Lone workers are often the unsung heroes of the frontline workforce, taking on the daily grind without direct supervision. Despite the fact that many organisations employ these self-sufficient individuals, providing them with the necessary support remains a challenge. To ensure the health and safety of lone workers, it’s crucial to offer them comprehensive support in areas such as employee engagement, productivity, and most importantly, their well-being.
The good news is that advancements in technology, like real-time location systems such as Sense, have made it possible to provide lone workers with the support they need. With features like fall detection, air quality monitoring, and regular supervisor check-ins, these systems ensure the well-being of lone workers while they’re on the job. On top of that, features such as task lists, reporting, and messaging help to improve engagement and productivity, so these lone workers can thrive in their roles.
Here three of the biggest ways wearable RTLS systems like Sense are supporting lone workers.
Ensure compliance with health & safety
Workplaces can sometimes require compliance with strict health and safety policy and reporting. With a system like Sense, automated alerts can be sent to the device wearer to remind them to comply with regulations, and reports can be constructed by management and completed by frontline workers to provide an auditable trial of compliance.
The automated alerts can also be customised to suit the use case. For example, an alert about safety equipment can be triggered when air quality is at a dangerous level, or a reminder can be sent if an employee is due a break. The Sense Badge can even send SOS alerts if falls are detected.
But while being able to check in on a lone worker is crucial to reduce the time taken to alert emergency services, checking in isn’t only useful for emergencies. It also helps to improve employee wellbeing.
Employee wellbeing is a prominent force in the modern workplace. Ensuring people feel safe and supported emotionally, and allowing them to express their concerns about safety or their workload, helps to improve attendance and productivity, as well as job satisfaction.
A lone worker wearable system like Sense can significantly improve employee wellbeing by providing a sense of security and support. For instance, the device can allow a worker to easily check-in with a supervisor or manager, providing reassurance that they are not entirely isolated while working alone. This can also help to alleviate any feelings of stress or anxiety that may arise from working alone in potentially dangerous or isolated environments.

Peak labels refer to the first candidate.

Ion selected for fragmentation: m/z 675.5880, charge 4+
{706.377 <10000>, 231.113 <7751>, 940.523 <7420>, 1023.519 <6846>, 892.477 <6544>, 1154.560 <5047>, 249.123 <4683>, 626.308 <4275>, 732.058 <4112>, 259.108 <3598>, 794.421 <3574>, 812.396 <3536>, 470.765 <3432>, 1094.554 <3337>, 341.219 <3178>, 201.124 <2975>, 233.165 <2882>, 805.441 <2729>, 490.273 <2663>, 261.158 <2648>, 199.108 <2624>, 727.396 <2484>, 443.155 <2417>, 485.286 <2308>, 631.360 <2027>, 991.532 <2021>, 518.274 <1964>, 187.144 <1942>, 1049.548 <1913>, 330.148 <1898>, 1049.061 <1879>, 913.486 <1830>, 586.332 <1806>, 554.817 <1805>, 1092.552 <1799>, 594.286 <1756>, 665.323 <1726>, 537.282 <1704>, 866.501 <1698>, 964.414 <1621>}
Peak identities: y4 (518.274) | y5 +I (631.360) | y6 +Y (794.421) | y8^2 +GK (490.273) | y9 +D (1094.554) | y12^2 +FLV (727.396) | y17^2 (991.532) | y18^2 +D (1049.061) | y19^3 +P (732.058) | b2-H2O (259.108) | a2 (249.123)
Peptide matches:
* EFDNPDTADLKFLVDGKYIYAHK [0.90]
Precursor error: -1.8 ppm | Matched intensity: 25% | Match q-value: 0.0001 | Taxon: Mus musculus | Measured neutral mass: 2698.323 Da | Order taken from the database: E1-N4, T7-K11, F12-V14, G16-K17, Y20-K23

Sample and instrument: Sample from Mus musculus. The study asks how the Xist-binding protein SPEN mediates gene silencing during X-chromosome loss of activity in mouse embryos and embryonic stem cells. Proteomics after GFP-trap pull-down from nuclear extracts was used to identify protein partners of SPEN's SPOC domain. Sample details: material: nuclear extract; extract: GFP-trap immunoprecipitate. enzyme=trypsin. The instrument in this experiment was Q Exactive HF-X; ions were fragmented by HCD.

By taking proactive steps to support the wellbeing of lone workers, organisations can not only enhance employee morale and job satisfaction but also increase productivity and reduce absenteeism. Ultimately, the use of lone worker wearable devices can contribute to the creation of a safer and more supportive work environment for everyone involved.
Prioritising tasks for improved productivity
Often, lone worker productivity is only monitored in hindsight once time or resources have been wasted.
With Sense, an employee’s location can trigger certain task lists to be generated when they enter a particular zone. This helps keep employees on track, ensuring all tasks are completed before they move on to another area, or start another piece of work.
Companies find this useful, especially when tasks in different areas must be completed sequentially, or if assets must be taken by the employee from one site to another. Monitoring location and tasks in real time, as opposed to checking at the end of the day, can help prevent wasted time or opportunities.
Being able to check an employee’s location can also help to provide an audit trail of work completed within a shift. This can improve management’s future planning of what tasks to group together, or which tasks work best when completed sequentially.
Real time location systems also allow an employer to generate reports demonstrating that an employee completed a task at a location at a specific time, which works particularly well for contractors, such as cleaners, or security guards.
Staying in touch with colleagues can be difficult for lone workers. A real time location system with built-in messaging allows workers to communicate within their team, helping to improve engagement and collaboration.
Knowing a lone workers location can also help management tailor their messages for more meaningful engagement with their team. For example, a manager sending relevant personalised messages, as opposed to generic questions or statements, can make a huge difference to employee engagement.
A safer and more productive future
In conclusion, the role of lone workers is critical. But their well-being and safety often go unnoticed.
The good news is that advancements in technology, like real-time location systems such as Sense, have made it possible to provide comprehensive support to lone workers.
By ensuring compliance with health and safety regulations, improving employee well-being, prioritising tasks for improved productivity, and encouraging engagement, wearable RTLS systems are transforming the work environment for lone workers.
Is it time for organisations to prioritise the well-being and safety of their lone workers by investing in the latest technologies that support them in their daily roles?